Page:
In the only musically        technical passage in the book, albeit a cryptic one, he credits        Lonnie Johnson with showing him a guitar style that was "more        active with more definition of presence...I had the idea he was        showing me something secretive."  (Coincidentally, I just read        an interview with Stones' bassist Bill Wyman in which he        recounts a significant encounter with Lonnie J on a NYC street        when the Stones first came to the States.  And there's some        great footage of Lonnie in the new DVD series of the 1960's        American Folk Blues Festival concert tours; Lonnie's shown being        introduced by Sonny Boy Williamson, playing solo and with        Victoria Spivey.)
He devotes several pages to Robert        Johnson, the initial impact of hearing the 1962 release of        Johnson's 1936-1937 recordings, King of the Delta Blues        Singers.  "From the first note the vibrations from the        loudspeaker made my hair stand up....When Johnson started        singing, he seemed like a guy who could have been sprung from        the head of Zeus in full armor....The songs weren't customary        blues songs.  They were perfected pieces...They were so utterly        fluid....short punchy verses that resulted in some panoramic        story-- fires of mankind blasting off the surface of this        spinning piece of plastic."  And upon seeing the photographs of        Johnson that appeared only in the past 20 years. "He looks        nothing like a man of stone, no high-strung        temperament...wearing an unusual gilded cap like Little Lord        Fauntleroy.  He looks nothing like a man with a hellhound on his        trail.  He looks immune to human dread and you stare at the        image in disbelief."
His adoption of the name Bob Dylan        is tied not only to Dylan Thomas, but, in typically convoluted        fashion, to jazz singer Dave Allyn, whom he mistakenly describes        as a saxophonist.
And in language that echoes Ralph        Ellison's insights about how black musicians often gave whites a        key to their own identities, he describes an amazing odyssey in        which he leaves a rehearsal session in San Rafael, CA in        complete dejection only to wander into a barroom where an        unnamed jazz singer and combo are performing.  "Something was        calling me to come in and I entered, walked along the long,        narrow bar to where the jazz cats were playing in the back on a        raised platform in front of a brick wall.  I got within four        feet of the stage and just stood there against the bar, ordered        a gin and tonic and faced the singer.  An older man, he wore a        mohair suit, flat cap with a little brim and a shiny necktie.         The drummer had a rancher's Stetson on and the bassist and        pianist were neatly dressed.  They played jazz ballads, stuff        like Time on My Hands and Gloomy Sunday.  The singer reminded me        of Billy Eckstine.  He wasn't forceful, but he didn't have        to be; he was relaxed, but he sang with natural power.  Suddenly        and without warning, it was like the guy had an open window to        my soul.  It was like he was saying, 'You should do it this        way.' All of a sudden, I understood something faster than I ever        did before.  I could feel how he worked at getting his power,        what he was doing to get at it.  I knew where the power was        coming from and it wasn't his voice, though the voice brought me        sharply back to myself. I used to do this thing, I'm thinking.         It was a long time ago and it had been automatic.  No one had        ever taught me.  This technique was so elemental, so simple and        I'd forgotten.  It was like I'd forgotten how to button my        pants.  I wondered if I could still do it.  I wanted at least a        chance to try.  If I could in any way get close to handling this        technique, I could get off this marathon stunt ride...This was        revelatory...I had that old jazz singer to thank."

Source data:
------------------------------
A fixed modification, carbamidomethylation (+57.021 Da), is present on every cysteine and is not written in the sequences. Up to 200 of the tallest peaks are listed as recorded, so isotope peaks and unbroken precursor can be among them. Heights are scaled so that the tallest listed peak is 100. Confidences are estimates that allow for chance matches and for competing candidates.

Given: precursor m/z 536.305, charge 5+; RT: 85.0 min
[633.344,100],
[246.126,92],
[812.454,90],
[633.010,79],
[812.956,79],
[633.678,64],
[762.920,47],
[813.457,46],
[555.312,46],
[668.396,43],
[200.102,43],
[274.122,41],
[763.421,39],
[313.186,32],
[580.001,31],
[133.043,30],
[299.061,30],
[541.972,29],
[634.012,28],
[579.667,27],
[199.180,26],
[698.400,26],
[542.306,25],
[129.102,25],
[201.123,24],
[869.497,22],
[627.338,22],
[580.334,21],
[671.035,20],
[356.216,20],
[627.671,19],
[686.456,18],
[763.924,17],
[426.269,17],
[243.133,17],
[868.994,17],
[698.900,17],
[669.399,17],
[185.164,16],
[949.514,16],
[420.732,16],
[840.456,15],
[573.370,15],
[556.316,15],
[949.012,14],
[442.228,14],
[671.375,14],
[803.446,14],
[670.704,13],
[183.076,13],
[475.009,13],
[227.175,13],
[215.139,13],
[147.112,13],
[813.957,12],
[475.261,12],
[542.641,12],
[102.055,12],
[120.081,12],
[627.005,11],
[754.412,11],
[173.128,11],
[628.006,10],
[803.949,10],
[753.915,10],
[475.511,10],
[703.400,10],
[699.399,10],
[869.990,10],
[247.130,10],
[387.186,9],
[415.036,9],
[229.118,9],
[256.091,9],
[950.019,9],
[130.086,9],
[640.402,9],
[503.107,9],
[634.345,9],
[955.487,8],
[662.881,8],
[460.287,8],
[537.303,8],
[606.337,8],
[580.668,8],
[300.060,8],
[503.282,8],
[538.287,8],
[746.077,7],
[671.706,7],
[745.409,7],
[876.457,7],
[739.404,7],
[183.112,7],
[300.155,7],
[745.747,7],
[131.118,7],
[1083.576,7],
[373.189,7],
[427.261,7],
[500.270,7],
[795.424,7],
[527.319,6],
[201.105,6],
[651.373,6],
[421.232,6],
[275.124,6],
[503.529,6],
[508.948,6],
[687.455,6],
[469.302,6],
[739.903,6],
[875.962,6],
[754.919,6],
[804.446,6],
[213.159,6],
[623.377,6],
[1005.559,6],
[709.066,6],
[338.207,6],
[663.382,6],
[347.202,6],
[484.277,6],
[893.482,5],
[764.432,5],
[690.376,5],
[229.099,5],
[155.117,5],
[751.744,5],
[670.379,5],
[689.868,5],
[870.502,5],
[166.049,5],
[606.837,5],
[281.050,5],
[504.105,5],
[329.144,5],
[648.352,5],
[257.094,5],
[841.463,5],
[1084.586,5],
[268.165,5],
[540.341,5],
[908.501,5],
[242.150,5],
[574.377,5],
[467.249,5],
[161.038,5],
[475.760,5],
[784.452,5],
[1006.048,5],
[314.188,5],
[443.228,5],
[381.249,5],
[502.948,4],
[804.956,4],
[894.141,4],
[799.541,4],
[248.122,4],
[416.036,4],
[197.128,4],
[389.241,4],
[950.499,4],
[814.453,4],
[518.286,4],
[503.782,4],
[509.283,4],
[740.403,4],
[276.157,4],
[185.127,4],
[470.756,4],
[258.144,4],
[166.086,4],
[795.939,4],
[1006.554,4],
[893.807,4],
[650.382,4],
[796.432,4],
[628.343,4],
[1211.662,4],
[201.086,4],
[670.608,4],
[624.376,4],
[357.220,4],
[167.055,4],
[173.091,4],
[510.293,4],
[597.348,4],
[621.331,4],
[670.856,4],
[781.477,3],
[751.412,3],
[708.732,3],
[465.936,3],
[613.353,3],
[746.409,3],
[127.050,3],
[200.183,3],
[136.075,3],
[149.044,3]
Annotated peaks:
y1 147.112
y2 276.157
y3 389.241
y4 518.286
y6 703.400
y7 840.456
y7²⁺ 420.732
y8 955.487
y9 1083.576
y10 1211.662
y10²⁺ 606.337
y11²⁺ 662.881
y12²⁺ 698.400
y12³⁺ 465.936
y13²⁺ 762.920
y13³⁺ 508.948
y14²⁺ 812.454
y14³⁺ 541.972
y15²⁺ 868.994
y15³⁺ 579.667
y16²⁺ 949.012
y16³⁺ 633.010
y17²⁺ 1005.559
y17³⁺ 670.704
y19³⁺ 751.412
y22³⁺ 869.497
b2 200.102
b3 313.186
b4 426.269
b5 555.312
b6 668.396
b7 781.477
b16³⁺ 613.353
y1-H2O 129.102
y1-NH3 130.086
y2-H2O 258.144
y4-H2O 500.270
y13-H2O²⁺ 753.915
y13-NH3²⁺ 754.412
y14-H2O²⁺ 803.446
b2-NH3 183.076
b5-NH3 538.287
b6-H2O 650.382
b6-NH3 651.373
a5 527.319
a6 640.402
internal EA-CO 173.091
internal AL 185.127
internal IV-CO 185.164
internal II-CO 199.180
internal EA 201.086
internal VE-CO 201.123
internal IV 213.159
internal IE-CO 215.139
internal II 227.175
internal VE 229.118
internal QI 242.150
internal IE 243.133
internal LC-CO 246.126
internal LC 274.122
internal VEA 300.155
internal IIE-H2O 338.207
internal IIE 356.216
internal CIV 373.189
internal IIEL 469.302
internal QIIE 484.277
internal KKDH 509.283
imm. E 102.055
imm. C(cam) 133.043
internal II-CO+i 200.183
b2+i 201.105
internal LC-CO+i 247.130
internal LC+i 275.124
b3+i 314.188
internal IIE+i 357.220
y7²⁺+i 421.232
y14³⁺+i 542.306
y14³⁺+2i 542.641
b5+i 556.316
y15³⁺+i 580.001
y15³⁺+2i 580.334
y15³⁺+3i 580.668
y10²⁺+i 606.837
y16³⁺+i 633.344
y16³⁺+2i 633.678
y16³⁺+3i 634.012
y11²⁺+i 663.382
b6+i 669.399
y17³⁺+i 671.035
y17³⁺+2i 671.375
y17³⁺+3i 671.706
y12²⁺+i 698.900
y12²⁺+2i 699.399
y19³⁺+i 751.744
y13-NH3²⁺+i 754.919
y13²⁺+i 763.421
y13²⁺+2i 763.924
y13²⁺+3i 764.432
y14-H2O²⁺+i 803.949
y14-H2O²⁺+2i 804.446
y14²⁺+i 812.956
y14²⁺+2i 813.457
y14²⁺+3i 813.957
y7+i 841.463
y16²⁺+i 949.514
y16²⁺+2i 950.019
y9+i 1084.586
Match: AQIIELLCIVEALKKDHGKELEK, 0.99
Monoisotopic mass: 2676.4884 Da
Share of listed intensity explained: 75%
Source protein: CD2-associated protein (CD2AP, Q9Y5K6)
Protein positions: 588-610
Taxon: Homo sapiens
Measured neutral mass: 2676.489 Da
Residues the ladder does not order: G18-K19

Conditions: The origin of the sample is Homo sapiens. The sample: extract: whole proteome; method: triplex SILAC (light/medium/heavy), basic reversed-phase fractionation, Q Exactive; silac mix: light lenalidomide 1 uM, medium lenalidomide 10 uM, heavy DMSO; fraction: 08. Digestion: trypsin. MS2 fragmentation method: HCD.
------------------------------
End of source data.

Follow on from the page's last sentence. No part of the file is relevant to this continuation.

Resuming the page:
Tom Reney
        "Jazz à la Mode"
        Monday - Thursday, 8 p.m.- Midnight
        Public Radio for Western New England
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        tr at wfcr.org